Strength is an Old Energy Archetype from the Masonic Tarot Deck. In the Book of Slavery and Book of Power, the archetype is used to equate strength with domination, illustrated visually by the women's domination of a lion, representing nature.

Strength Tarot Card Freemason's Deck

List of Old Energy Archetypes from the Masonic Tarot

Chariot, Death (archetype), Hermit, Hierophant, High Priestess, Judgement, Justice, Star, Strength, Sun (archetype), Temperance, The Devil, The Emperor, The Empress, The Fool, The Hanged Man, The Lovers, The Magician, The Moon, The Tower, The Wheel of Fortune, The World (old energy)

Related Terms

Old Energy Archetypes > Book of Power, Book of Slavery, Creation Template


Book of Power

Self-explanatory. Trials, testing, tribulation built strength. Fool in School

(the Strength; the brother who has become strong through mastering his own person.) Trial by Fire exteriorizes inner heat.[1]

"Now consider Strength.... The picture shows a woman taming a lion. Briefly, the image suggests the energy of the unconscious released and calmed, 'tamed' by the direction of con­scious understanding."[2] "passions conquered by reason." (p. 76).

Subduing the self: "(Strength) maintains the balance between desire and will." [3]

Assumption that humans have a "dark side" which must be controlled by higher reason "This also represents the mastery of the lower by the higher. But in this case it is the soul which holds in check the passions, although her feet are still planted on earth, and the dark veil still floats about her head and clings around her."[4]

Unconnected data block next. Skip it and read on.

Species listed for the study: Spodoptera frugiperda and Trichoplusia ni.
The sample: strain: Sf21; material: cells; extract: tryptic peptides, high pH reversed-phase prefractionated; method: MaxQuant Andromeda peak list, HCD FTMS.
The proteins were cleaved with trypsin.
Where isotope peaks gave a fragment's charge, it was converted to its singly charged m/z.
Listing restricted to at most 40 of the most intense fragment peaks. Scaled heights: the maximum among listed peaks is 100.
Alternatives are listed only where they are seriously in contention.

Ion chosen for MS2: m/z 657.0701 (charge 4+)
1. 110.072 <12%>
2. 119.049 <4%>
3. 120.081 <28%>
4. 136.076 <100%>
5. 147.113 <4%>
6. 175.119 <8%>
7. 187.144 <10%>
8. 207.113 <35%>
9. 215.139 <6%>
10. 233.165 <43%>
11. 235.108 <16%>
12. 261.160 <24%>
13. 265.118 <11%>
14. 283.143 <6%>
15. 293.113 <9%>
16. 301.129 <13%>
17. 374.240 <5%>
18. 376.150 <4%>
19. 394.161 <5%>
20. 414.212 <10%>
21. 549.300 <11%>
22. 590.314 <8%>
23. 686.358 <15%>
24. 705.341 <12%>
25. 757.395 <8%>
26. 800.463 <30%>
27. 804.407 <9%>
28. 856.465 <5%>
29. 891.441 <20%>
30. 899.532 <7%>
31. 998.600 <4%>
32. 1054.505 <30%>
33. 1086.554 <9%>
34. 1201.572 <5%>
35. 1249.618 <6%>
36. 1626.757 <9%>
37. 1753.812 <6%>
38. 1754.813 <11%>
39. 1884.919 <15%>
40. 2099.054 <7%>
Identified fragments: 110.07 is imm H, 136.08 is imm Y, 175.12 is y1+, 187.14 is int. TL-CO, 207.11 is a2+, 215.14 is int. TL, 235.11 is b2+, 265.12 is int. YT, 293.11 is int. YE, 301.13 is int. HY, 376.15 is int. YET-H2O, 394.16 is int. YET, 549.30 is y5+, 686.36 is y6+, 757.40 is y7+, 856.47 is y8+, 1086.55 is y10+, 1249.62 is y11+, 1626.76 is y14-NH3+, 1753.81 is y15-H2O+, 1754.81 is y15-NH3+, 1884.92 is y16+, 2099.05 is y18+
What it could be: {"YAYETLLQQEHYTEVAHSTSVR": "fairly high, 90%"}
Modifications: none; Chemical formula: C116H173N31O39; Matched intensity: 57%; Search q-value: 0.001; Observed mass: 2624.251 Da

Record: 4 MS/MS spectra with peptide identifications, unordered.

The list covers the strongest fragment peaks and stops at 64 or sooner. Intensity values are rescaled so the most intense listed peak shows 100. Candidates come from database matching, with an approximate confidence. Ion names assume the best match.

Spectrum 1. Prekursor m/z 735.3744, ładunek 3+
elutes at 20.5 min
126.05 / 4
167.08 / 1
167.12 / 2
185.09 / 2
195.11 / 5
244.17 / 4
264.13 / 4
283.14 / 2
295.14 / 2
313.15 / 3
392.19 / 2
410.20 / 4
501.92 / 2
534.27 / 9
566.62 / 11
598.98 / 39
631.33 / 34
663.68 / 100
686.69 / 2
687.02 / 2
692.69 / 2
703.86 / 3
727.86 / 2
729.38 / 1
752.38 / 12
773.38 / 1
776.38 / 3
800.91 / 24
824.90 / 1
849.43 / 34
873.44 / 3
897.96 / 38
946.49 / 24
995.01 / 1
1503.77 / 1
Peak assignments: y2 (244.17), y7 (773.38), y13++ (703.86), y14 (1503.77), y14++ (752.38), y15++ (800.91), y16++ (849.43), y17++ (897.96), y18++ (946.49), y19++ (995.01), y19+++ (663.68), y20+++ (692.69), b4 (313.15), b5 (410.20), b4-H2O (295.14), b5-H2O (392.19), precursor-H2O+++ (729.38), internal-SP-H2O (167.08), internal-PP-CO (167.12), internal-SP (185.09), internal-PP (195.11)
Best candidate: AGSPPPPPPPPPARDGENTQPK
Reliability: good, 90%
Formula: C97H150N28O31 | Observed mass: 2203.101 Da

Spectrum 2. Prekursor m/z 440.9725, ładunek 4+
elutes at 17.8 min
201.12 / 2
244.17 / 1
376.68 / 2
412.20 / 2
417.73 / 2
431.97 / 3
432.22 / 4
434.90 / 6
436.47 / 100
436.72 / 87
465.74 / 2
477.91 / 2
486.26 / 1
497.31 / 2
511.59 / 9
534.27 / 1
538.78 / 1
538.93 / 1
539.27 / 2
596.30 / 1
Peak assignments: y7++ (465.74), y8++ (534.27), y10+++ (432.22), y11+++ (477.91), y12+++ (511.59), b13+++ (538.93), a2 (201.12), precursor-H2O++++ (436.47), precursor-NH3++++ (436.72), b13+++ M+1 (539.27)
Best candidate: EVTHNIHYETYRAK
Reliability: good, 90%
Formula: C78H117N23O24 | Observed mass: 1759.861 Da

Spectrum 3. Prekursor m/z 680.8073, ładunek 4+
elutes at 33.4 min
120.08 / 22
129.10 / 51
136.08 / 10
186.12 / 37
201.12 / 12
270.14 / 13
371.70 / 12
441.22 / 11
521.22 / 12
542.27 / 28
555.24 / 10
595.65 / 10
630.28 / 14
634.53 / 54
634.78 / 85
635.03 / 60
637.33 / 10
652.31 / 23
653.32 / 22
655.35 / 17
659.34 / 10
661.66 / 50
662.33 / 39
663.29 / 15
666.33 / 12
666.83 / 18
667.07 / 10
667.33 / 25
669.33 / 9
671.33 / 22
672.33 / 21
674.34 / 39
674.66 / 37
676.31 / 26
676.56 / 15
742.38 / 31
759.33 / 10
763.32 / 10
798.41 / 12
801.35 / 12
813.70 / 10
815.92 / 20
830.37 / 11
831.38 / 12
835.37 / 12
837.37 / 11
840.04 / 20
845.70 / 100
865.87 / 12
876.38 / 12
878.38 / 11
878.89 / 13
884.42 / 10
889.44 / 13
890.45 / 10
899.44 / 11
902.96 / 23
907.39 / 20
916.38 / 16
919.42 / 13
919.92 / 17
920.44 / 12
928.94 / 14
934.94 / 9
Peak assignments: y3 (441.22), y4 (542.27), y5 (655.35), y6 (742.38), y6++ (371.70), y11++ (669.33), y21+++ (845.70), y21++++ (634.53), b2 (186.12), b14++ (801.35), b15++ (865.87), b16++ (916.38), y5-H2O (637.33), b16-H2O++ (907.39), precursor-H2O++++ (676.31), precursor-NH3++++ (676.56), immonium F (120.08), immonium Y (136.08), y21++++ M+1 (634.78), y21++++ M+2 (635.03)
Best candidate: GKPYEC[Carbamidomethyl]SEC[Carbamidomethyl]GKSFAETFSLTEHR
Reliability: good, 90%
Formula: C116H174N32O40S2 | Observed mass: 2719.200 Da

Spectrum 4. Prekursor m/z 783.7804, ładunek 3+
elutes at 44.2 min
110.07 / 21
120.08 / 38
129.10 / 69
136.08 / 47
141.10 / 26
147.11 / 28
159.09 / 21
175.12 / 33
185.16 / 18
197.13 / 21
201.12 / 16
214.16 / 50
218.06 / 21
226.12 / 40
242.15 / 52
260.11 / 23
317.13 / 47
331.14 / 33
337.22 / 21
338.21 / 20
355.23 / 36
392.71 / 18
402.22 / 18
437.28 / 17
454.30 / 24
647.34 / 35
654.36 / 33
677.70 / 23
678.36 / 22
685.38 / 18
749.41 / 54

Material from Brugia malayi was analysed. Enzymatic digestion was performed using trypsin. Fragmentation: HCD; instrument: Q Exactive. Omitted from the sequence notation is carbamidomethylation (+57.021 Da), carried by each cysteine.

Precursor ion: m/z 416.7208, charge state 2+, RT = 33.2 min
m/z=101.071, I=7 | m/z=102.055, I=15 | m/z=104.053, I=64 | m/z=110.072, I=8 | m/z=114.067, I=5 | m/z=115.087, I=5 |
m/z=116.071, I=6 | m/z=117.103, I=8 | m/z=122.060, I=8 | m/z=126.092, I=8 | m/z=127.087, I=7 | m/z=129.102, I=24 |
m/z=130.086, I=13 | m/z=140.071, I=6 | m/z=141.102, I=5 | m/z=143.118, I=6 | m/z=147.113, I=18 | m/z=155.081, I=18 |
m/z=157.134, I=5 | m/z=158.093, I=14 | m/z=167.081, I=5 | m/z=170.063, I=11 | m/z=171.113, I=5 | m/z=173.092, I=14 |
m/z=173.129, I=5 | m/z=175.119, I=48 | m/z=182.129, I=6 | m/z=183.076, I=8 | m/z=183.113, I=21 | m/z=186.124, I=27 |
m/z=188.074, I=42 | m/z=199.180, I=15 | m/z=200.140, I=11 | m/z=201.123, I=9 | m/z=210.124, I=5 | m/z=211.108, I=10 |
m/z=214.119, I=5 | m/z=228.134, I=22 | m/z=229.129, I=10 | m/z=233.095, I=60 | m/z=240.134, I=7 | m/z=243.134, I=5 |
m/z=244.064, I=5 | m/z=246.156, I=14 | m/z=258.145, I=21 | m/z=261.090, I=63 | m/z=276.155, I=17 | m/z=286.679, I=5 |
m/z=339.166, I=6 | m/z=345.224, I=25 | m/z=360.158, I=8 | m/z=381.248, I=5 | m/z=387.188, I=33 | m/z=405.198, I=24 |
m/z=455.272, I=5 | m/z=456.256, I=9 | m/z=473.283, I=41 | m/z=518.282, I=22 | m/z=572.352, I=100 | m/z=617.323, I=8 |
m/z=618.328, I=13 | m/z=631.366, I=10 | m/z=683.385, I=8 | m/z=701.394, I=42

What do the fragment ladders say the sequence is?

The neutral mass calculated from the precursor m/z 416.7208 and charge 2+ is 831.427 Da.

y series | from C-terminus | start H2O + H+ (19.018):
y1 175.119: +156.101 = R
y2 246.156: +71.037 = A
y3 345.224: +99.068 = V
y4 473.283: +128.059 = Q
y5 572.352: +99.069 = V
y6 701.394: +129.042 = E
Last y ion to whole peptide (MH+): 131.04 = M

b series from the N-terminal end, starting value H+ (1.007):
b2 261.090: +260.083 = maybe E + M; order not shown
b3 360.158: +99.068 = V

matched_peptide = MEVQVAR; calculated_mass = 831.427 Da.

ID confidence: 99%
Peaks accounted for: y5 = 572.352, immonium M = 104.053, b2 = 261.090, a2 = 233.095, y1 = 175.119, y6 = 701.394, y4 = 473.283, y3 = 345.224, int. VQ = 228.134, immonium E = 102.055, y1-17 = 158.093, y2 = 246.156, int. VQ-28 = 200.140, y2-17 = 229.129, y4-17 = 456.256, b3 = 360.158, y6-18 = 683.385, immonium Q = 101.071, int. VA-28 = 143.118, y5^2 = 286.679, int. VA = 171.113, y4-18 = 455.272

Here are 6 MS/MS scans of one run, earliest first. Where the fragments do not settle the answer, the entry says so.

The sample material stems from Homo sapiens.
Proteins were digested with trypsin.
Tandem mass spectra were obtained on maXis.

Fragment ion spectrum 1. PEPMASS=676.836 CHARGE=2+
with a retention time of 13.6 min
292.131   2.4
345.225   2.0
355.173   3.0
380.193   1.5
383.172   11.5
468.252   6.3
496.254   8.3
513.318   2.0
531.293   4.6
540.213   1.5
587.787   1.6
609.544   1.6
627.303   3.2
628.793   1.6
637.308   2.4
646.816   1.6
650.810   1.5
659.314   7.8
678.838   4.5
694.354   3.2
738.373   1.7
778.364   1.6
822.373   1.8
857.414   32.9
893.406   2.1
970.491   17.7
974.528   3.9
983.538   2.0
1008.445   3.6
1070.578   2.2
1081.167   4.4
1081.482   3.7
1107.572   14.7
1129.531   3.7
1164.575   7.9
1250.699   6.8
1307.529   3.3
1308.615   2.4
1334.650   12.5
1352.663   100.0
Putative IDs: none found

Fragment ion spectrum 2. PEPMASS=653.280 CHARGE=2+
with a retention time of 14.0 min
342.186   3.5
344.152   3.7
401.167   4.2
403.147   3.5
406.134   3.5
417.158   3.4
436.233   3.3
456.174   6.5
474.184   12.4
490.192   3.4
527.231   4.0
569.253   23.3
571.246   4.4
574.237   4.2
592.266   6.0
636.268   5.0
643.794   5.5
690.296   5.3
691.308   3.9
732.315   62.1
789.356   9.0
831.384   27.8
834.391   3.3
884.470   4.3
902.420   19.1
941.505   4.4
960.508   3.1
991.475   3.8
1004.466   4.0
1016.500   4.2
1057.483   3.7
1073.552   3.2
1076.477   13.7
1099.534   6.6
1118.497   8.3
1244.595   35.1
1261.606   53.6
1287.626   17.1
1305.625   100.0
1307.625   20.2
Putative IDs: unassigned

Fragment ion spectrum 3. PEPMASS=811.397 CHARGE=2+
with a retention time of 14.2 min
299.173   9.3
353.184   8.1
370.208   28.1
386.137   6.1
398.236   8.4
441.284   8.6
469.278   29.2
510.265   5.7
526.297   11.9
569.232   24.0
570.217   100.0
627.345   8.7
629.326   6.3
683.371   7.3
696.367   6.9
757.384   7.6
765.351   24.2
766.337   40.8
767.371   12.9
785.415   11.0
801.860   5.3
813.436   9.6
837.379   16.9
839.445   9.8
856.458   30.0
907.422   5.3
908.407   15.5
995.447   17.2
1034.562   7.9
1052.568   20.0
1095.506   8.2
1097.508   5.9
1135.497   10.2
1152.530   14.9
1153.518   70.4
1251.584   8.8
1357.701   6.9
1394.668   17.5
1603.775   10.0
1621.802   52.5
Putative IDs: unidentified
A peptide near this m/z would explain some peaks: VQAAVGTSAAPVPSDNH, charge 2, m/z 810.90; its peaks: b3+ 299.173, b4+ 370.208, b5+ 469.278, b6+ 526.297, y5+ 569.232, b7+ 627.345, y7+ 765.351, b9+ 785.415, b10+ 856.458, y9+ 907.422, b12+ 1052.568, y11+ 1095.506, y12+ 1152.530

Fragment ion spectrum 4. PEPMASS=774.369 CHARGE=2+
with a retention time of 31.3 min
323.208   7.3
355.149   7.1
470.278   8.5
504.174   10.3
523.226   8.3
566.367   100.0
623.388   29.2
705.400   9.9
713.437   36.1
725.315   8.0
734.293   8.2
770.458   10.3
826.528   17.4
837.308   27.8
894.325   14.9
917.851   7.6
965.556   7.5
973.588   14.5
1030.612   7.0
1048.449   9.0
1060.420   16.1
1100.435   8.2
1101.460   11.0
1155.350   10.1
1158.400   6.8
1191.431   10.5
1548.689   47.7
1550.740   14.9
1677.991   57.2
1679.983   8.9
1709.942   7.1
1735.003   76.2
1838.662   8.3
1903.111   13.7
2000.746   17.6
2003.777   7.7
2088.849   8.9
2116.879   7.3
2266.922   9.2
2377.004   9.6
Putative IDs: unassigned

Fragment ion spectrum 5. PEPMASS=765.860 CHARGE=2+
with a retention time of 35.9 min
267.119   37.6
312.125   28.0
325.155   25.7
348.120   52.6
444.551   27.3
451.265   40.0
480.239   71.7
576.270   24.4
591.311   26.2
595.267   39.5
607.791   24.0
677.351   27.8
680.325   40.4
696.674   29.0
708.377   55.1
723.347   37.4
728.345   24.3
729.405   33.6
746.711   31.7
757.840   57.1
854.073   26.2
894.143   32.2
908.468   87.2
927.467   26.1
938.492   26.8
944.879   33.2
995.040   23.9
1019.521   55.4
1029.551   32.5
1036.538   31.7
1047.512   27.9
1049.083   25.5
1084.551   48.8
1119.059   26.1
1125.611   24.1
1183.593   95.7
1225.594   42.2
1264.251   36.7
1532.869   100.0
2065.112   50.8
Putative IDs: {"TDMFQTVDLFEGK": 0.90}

Book of Slavery


"By making Strength number 8 we set it against the Chariot, as a different kind of power, not the ego's will, but the inner Strength to confront yourself calmly and without fear. The mysteries can be brought out because we have found the Strength to face them. The lion signifies all the feelings, fears, desires, and confusions sup­ pressed by the ego in its attempt to control life. The charioteer drew upon his inner feelings as a source of energy, but was always careful to direct that energy where he consciously decided it should go. Strength allows the inner passions to emerge, as the first step in going beyond the ego....On a deeper level the lion symbol­izes the whole force of personality, usually smoothed over by the demands of civilized life...This purpose can only be accomplished because the lion is 'tamed' at the same time that it is released.. [5]

Just note the intellectual contortions Pollack is going through to make this a sensible and progressive archetype.


  1. Wirth, Oswald. Tarot of the Magicians: The Occult Symbols of the Major Arcana That Inspired Modern Tarot. San Francisco. CA: Weiser Books, 1990. p. 171.
  2. Pollack, Rachel. Seventy-Eight Degrees of Wisdom. Harper Collins, 1980.
  3. Case, Paul Foster. An Introduction to the Study of the Tarot. New York: Kindle Edition, 1920. p.30.
  4. Wang, Robert. An Introduction to the Golden Dawn Tarot. Main: Sam Weiser, 1978. p. 138.
  5. Pollack, Rachel. Seventy-Eight Degrees of Wisdom. Harper Collins, 1980 p. 74.

[Is related to::Fool in School| ]]